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About emma_g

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    Junior Member
  • Birthday August 4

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  • Location:
    East Riding of Yorkshire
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  • City
  1. Aye - I did notice at the training course venue that there were a number of skinny silver birch trees that had obviously been spiked heavily at some point which had well healed wounds.
  2. Not a troll - no! I probably should have mentioned that spiking was a rare occurrence in my line of work. Cutting them down did cross my mind and I'll do it if needs be. I was just hoping a vertically challenged person would say "yes! These are what you want!"
  3. Think I will have get to a shop.... Only spike immediately prior to felling - once checked for protected species (mainly bats). Initial check or if tree is not certain to be felled would be done with ropes only.
  4. Only spike up trees that are definitely being felled/lost due to development. I am an ecologist. I appreciate that jabbing bits of steel into tree has negative consequences.
  5. I'm not that small but good innovation there! We climb trees that will probably be taken down at some point. If it's only 'probable' I don't spike as if the layout/design of the road/pipeline/housing development is altered, the tree may be retained. Only spike when the tree is definitely coming out, i.e. there is someone with a chainsaw impatiently waiting for me to check the tree!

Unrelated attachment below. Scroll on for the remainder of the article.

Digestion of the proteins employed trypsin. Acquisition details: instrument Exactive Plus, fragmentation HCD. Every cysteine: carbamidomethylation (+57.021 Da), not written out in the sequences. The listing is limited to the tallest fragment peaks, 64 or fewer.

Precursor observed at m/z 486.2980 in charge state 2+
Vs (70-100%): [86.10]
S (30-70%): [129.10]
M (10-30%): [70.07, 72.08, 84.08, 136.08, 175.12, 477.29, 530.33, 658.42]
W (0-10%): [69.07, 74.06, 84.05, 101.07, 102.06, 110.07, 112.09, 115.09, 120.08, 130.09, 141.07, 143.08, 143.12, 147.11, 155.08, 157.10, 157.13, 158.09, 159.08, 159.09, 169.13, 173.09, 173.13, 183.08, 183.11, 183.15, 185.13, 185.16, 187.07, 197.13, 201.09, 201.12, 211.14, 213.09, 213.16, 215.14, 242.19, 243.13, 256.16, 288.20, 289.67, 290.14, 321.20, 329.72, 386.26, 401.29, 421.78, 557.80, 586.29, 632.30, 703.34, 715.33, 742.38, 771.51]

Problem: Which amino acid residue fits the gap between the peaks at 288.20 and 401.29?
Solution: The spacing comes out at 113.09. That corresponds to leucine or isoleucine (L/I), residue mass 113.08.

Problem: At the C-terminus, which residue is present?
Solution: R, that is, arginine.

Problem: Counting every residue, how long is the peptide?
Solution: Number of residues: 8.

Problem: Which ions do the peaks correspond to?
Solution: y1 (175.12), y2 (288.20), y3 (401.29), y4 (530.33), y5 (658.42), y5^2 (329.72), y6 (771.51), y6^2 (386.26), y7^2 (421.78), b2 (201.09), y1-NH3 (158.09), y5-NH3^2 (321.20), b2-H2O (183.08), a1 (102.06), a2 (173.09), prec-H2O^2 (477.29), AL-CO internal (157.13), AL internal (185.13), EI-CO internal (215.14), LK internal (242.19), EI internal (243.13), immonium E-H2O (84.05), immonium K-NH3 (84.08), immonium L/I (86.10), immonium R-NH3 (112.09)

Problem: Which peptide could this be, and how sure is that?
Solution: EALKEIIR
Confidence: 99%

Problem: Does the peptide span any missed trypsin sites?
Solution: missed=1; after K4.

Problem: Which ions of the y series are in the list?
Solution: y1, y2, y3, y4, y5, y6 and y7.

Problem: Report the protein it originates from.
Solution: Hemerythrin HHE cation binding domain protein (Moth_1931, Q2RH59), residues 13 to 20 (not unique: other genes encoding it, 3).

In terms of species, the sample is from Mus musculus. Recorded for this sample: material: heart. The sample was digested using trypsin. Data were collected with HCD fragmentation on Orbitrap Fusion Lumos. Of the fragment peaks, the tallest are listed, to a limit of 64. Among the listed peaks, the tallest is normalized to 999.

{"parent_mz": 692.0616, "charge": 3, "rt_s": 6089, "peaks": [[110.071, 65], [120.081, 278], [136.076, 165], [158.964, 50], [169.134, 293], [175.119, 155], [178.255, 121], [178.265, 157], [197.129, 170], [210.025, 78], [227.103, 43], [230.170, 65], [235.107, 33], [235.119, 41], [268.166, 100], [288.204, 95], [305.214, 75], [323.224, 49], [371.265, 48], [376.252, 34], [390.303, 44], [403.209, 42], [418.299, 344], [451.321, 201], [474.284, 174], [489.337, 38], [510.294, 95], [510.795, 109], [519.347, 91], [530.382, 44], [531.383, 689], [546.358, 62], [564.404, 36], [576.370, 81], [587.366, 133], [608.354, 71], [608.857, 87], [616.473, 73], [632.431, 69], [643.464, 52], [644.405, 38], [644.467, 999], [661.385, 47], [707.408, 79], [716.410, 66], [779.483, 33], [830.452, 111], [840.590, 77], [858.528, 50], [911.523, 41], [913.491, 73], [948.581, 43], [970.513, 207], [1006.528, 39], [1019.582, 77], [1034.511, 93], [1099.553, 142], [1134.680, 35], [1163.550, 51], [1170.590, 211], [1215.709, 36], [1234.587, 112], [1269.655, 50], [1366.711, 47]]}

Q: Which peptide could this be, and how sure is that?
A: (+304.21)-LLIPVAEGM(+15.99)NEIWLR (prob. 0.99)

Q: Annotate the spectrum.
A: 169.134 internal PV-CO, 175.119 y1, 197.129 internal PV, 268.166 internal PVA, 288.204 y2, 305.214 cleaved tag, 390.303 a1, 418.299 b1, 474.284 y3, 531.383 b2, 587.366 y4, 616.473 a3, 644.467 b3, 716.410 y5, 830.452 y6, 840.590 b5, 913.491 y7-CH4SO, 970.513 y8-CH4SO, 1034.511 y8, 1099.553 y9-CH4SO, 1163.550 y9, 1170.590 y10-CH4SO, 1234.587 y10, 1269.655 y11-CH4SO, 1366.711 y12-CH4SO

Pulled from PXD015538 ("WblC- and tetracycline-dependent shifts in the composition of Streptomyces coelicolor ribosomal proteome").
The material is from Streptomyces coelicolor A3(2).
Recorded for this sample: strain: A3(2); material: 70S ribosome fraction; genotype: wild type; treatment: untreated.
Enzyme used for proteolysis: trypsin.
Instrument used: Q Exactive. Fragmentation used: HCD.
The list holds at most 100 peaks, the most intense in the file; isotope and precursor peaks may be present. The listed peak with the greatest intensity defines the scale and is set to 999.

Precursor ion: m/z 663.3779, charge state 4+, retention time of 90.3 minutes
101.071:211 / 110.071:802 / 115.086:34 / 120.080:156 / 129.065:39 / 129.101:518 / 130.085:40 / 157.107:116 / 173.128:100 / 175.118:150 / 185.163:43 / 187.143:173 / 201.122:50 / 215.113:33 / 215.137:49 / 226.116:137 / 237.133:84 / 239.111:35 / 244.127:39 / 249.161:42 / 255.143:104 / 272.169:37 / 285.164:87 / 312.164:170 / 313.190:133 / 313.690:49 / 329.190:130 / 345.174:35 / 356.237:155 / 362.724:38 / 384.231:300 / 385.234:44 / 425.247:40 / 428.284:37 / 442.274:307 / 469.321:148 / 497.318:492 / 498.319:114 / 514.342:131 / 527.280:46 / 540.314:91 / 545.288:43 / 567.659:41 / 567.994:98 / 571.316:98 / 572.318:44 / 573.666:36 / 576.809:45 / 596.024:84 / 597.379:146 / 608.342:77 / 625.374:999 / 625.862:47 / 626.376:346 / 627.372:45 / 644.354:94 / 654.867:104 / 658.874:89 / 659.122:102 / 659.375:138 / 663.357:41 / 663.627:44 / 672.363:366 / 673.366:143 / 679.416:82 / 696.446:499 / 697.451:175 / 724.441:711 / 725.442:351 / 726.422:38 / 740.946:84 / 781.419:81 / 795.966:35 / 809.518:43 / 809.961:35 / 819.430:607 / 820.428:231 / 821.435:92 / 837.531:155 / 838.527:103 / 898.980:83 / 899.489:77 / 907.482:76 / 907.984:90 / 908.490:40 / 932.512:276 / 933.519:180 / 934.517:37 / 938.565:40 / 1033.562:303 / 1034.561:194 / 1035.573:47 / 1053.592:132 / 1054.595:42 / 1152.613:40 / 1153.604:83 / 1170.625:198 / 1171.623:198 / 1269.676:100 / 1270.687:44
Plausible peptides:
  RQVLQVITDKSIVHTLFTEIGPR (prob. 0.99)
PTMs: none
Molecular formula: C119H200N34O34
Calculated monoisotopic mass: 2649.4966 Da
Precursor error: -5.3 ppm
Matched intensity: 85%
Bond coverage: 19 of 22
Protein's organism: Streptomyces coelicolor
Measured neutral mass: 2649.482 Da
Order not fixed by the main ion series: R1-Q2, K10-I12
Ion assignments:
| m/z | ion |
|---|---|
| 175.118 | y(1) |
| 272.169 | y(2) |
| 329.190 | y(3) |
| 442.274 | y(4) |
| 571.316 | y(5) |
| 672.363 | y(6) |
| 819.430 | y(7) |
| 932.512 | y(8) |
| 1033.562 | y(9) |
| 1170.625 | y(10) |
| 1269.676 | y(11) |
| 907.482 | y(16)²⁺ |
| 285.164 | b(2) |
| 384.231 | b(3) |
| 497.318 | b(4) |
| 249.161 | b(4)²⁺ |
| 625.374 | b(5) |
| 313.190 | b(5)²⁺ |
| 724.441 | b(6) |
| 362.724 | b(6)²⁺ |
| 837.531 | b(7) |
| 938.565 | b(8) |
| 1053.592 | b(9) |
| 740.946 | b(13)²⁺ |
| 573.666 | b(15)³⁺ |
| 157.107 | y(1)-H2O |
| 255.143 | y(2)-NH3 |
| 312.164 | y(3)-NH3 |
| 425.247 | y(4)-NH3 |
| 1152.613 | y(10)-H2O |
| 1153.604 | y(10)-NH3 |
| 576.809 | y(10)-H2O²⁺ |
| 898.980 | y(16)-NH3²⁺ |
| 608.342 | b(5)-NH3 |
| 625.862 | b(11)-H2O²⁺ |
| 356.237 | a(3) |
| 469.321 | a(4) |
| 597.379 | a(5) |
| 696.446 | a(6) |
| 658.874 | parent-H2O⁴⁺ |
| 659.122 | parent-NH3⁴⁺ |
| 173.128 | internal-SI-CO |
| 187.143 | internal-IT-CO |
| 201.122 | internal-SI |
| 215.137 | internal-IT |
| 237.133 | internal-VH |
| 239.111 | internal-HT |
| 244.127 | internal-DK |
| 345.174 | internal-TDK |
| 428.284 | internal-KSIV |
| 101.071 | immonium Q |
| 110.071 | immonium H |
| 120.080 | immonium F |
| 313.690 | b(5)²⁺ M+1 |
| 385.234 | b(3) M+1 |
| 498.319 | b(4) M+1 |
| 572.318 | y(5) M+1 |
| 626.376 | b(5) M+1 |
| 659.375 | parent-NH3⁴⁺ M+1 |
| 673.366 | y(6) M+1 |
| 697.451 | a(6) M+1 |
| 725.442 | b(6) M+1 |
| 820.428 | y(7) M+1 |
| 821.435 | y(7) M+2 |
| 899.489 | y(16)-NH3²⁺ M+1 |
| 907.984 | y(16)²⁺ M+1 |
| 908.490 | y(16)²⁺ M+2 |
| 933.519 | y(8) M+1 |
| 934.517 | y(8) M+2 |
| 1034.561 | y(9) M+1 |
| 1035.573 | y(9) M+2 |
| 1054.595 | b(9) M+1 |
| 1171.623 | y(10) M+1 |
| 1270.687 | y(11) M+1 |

6. I'd use a ladder and an endoscope in that scenario.
  7. Hello, I'm new to the forum - this is my first post, so hello! I'm new to climbing too - I completed the NPTC course in August. I work as an ecologist so climb mainly to check trees for protected species. Anyway, I bought some Bashlin climbing spikes and they're just too long and painful to climb in (pretty much levering my kneecap off). Can anybody recommend some highly adjustable ones that would be suitable for me? I'm 5ft 1! Cheers, Emma Oh - and does anybody want to buy some barely used irons? Bashlin climbing spikes steel (straight), velcro pad -about £240 new!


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